Holy Orders, by Carolyn Thorman
A phenomenally good novel. Vida Zedonis, repository of family religious tradition, joins the Sisters of Siluva, a Catholic Order transplanted from Lithuania to West Virginia. Years later, having served a stint in the Order in Lithuania and supervising an underfunded mission to the homeless in her home town of Shackle, her world is shaken by the murder of one of the tenants/inmates, provoking a series of long-brewing crises—not the least of which in Vida herself.
Thorman paints her canvas with gripping imagery, photographic in their detail. She has an unmatched talent for instilling a scene with content. This believability is so persuasive that this reviewer consulted maps to locate Vida’s town of Shackle and the town’s river valley.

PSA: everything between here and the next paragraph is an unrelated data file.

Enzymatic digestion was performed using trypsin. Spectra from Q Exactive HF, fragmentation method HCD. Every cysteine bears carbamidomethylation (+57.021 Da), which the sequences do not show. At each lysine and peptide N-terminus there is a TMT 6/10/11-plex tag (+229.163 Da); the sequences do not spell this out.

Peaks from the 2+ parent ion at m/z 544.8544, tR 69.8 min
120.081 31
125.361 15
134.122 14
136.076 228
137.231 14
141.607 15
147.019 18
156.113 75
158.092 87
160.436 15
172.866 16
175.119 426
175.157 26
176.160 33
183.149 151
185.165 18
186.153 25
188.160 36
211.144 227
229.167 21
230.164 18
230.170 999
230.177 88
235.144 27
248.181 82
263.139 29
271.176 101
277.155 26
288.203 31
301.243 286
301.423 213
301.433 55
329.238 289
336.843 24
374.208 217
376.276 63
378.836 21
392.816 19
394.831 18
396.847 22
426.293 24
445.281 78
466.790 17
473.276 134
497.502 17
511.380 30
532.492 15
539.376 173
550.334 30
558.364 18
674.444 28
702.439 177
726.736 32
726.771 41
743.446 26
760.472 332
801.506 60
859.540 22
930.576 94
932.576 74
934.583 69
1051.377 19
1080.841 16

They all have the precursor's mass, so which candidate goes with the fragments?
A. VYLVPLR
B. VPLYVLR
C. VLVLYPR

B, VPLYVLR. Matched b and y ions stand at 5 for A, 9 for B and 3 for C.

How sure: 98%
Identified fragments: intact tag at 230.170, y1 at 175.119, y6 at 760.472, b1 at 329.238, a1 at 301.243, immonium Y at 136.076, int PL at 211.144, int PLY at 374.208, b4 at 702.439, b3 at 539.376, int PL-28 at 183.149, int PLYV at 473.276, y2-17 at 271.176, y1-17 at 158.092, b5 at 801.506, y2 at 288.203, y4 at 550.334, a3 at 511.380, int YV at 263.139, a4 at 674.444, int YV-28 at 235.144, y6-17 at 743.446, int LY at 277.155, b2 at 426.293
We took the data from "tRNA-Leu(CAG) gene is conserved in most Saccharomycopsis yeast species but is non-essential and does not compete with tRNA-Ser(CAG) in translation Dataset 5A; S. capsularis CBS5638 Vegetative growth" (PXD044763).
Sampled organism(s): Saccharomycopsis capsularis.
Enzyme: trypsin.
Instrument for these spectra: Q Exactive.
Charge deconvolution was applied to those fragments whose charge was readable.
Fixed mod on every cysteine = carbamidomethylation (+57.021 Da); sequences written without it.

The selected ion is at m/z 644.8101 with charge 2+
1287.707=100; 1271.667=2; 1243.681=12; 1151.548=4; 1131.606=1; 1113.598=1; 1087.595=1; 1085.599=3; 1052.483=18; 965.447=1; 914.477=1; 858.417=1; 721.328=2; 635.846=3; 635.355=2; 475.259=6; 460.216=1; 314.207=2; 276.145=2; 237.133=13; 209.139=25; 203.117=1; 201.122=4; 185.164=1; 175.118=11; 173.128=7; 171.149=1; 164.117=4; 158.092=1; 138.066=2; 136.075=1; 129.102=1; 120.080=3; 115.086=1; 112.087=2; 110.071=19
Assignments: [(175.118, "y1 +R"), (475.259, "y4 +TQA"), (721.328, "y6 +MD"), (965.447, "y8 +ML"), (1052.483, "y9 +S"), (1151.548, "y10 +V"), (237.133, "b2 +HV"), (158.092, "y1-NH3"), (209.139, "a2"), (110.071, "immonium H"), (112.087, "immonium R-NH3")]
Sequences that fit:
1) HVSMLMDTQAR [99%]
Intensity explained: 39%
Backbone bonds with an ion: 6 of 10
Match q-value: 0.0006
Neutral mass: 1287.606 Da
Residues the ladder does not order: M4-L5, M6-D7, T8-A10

The story is rich in double entendres. Holy orders from Rome and its multiplicity of intermediaries that make life so difficult for well-meaning Vida, and the Holy Order of the Sisters who teach complacency and compromise and obscurancy, versus the ‘Holy Order’ of her father Pops, pursuing his own painful adjustments to family. The Pope, the ultimate ‘Father’, source of much of the pain for Vida, versus Pops, the trailer trash nobody, source of more pain, but who can offer his own kind of wisdom. Both Pope and Pops are distant and unhelpful, and both ‘Orders’ are dysfunctional families, and Vida must decide which to live by. In the end Vida chooses, and her wading into the mile-wide Shackle River symbolizes rebirth, a baptism in the ‘holy’ waters of Shackle.
Thorman’s style is evocative and pacing, without digressing into sentiment. A visionary murder mystery set in a believable roller coaster ride against a glittering backdrop of Lithuanian Catholic tradition. Highly recommended. Glenn Lazar Roberts for SiriusReviews.com.
Holy Orders, by Carolyn Thorman,